While the invention has been described in detail in the foregoing specification, it will be understood by those skilled in the art that variations may be made without departing from the scope of the invention.

Claims (23)

1. A projection device for use with an optical microscope, the optical microscope having a lens configuration defining an object plane and projecting the object plane to a detector plane, the optical microscope including a photo-port for receiving of the detector plane, the projection device comprising:
a photo-port interface for attachment to the photo-port of the optical microscope and being optically coupled to the photo-port of the optical microscope;
a light source interface for receiving of illumination from a light source, the illumination defining an illumination path;
a beam splitter located within the illumination path for directing the illumination path through the photo-port interface onto the object plane of the optical microscope and for directing light from the detector plane to a detector interface; and
a pattern mask located within the illumination path for projecting one or a plurality of objects, structures, or patterns directly on a sample located at the object plane of the optical microscope.
2. The projection device of claim 1, wherein the detector interface is for coupling to a detector.
3. The projection device of claim 2, wherein the detector is a charged coupled device (CCD) camera.
4. The projection device of claim 1, wherein the pattern mask is removably insertable into the projection device.
5. The projection device of claim 1, wherein the pattern mask further comprises a moving grid for projection of a moving grid pattern onto the object plane.
6. The projection device of claim 5, further comprising a controller for synchronizing operation of the moving grid with controlling of a detector coupled to the detector interface.
7. The projection device of claim 1, wherein the pattern mask further comprises a digital diaphragm.
8. The projection device of claim 1, wherein the pattern mask further comprises a DLP (Digital Light Processing).
9. The projection device of claim 1, wherein the pattern mask further comprises a Ronchi Ruling.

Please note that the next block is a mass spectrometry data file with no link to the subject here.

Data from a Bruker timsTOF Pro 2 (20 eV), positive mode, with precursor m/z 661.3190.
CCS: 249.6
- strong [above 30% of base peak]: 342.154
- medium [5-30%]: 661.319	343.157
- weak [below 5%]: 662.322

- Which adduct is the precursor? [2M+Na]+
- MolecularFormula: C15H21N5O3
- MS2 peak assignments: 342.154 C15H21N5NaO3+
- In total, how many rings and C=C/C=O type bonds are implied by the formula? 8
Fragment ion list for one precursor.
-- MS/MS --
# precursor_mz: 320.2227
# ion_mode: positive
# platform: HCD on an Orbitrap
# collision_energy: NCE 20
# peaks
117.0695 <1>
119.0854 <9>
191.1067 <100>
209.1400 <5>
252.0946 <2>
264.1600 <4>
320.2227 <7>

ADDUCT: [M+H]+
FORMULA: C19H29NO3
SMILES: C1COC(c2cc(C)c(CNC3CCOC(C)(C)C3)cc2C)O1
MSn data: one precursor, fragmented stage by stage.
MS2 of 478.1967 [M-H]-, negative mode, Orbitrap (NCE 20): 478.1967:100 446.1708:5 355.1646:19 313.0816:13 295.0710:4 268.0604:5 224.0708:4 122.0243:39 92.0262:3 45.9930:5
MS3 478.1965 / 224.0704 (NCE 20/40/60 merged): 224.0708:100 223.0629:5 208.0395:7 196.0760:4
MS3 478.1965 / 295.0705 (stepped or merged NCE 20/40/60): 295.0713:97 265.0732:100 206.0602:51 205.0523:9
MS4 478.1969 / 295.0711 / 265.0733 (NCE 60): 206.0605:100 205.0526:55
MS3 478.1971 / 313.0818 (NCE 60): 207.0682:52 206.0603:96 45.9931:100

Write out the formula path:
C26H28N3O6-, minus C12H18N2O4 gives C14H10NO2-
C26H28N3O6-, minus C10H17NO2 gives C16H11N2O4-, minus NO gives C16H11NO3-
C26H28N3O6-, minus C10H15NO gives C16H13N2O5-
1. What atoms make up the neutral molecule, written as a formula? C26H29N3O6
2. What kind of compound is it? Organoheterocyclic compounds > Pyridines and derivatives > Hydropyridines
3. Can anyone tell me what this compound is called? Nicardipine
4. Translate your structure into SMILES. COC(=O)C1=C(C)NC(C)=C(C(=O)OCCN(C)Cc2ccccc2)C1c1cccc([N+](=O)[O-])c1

10. The projection device of claim 1 for use in targeted illumination.
11. The projection device of claim 1 for use in FRAP (fluorescence recovery after photobleaching).
12. The projection device of claim 1, wherein the projection device is removably attachable to the microscope at the photo-port interface.
13. The projection device of claim 1, wherein the photo-port interface attaches externally to the photo-port of the optical microscope.
14. The projection device of claim 1, wherein one or more wavelengths of light are selected by means of optical filters.
15. The projection device of claim 1, wherein the light source includes one or more light emitting diodes or lasers for providing coherent light.
16. The projection device of claim 1 for use in deconvolution microscopy.
17. An optical microscopy system comprising:
an optical microscope having:
a lens configuration defining an object plane and projecting the object plane to a detector plane, and
a photo-port for receiving of the detector plane; and
a projection device having:
a photo-port interface for attachment to the photo-port of the optical microscope and being optically coupled to the photo-port of the optical microscope,
a light source interface for receiving of illumination from a light source, the illumination defining an illumination path,
a beam splitter located within the illumination path for directing the illumination path through the photo-port interface onto the object plane of the optical microscope and for directing light from the detector plane to a detector interface, and
a pattern mask located within the illumination path for projecting one or a plurality of objects, structures, or patterns directly on a sample located at the object plane of the optical microscope.
18. The optical microscopy system of claim 17, wherein the pattern mask further comprises a moving grid for projection of a moving grid pattern onto the object plane.
19. The optical microscopy system of claim 17, wherein the optical microscope further includes a second light source for projection onto the object plane.
20. The optical microscopy system of claim 19, wherein the second light source provides fluorescence or brightfield illumination.
21. The optical microscopy system of claim 19, wherein the second light source is used for FRAP, photoactivation, or targeted illumination.
22. A method for projection within an optical microscope, the optical microscope having a lens configuration defining an object plane and projecting the object plane to a detector plane, the optical microscope including a photo-port for receiving of the detector plane, the method comprising:
externally projecting an illumination path through the photo-port of the optical microscope and onto the object plane;
externally positioning a pattern mask within the illumination path; and
projecting from the pattern mask one or a plurality of objects, structures, or patterns directly on a sample located at the object plane of the optical microscope.
23. The method of claim 22, further comprising:
positioning a detector interface for detecting from the detector plane; and
coupling the detector interface to a detector.